Limbo: Dunzo

We first read about this via T-Muffle, who digs up nuggets like these the way a pig digs up truffles, but here’s another, longer take on the anticipated end of Limbo…

Interesting to note the shift:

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The late pope had written: “The Church can only entrust them to the mercy of God. In fact the great mercy of God, who wants all men to be saved, and the tenderness of Jesus towards children allow us to hope that there is a way of salvation for children who die without baptism.”

That view was in contrast to what Pope Pius X had declared in 1905: “Children who die without baptism go into limbo, where they do not enjoy God, but they do not suffer either, because having Original Sin, and only that, they do not deserve paradise, but neither hell or purgatory.”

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I never encountered the notion of Limbo until college, most likely because I never encountered the Baltimore Catechism until college. It ain’t in Trent, and it ain’t in the current Catechism. Fascinating.

Comments

  1. AnotherCoward says

    The perils of scholasticism: it makes God a system before He’s a lover.

  2. Willy Cook says

    I always imagined Limbo as a part of Hell, because of its permanent separation from God.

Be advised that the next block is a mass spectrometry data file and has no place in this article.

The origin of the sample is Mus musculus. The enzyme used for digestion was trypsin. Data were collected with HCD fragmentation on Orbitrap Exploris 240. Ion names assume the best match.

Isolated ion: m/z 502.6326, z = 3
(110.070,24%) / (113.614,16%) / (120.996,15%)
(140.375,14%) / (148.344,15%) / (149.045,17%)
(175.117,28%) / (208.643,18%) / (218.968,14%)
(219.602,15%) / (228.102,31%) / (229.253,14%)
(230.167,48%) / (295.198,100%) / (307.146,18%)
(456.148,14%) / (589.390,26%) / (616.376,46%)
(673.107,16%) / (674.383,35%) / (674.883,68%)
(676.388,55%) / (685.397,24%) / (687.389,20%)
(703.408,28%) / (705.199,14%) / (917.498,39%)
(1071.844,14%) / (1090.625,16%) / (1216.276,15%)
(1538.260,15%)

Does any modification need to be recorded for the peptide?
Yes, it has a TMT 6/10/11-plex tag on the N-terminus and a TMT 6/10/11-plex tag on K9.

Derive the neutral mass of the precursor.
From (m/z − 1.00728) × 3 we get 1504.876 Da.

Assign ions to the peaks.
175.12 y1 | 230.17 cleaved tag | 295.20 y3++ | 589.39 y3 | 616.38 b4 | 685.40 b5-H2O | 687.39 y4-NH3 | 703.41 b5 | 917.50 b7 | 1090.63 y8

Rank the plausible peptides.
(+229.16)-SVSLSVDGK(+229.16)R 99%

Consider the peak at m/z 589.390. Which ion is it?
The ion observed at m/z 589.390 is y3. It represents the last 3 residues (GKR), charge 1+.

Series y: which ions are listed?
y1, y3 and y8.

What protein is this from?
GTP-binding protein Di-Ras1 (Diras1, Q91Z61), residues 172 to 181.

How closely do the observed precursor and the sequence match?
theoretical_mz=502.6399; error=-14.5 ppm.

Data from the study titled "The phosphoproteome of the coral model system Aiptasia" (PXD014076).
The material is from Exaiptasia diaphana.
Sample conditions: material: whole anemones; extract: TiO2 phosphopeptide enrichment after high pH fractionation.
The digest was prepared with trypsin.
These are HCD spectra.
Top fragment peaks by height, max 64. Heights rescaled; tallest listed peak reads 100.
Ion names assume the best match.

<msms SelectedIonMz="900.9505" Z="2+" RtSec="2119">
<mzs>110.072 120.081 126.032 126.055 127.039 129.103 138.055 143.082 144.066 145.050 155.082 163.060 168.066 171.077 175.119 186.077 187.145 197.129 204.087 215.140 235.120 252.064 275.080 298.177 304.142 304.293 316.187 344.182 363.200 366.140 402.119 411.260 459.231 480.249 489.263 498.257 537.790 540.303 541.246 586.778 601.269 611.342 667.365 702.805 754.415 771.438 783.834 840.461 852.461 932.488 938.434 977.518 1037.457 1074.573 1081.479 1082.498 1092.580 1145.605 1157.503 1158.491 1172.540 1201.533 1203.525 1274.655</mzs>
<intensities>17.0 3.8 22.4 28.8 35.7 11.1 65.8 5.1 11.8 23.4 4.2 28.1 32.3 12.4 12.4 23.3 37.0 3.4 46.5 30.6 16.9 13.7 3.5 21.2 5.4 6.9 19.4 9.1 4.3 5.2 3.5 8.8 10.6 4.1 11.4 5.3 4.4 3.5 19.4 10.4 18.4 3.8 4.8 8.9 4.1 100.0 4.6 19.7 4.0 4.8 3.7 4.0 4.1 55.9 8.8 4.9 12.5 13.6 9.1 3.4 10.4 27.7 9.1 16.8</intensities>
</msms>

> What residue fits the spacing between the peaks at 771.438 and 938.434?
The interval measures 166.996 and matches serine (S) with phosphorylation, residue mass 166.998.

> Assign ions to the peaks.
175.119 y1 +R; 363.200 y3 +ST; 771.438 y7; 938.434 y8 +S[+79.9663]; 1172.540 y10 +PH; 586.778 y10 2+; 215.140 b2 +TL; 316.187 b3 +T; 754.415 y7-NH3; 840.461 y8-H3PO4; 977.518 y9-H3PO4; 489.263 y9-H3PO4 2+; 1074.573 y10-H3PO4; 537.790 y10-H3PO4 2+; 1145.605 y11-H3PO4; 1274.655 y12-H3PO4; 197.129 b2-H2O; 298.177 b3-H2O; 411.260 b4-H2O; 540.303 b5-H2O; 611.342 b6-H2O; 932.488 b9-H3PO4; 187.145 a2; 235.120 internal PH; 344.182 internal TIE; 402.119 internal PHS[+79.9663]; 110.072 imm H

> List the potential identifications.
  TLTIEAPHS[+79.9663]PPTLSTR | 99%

I expect archtraditionalists to be in an uproar because, once again, one pope disagrees with the precedent set by another, as in the Mass changes.

  3. Susan Peterson says

    Limbo was taught to several generations at least of Catholic children as a fact of the geography of the afterworld. I wasn’t Catholic as a child but all the kids I grew up with were and I got regular reports; in fact, I grilled and interrogated the girl next door regularly about the contents of her CCD classes. Hell, Purgatory, Limbo, and Heaven, had equal reality as far as she was concerned. These kids used to rehearse Catechism questions and answers on the bus although they were more or less indifferent to their regular schoolwork. (They were afraid of Sister.) So the Baltimore Catechism was part of my consciousness from an early age even growing up in an atheist family.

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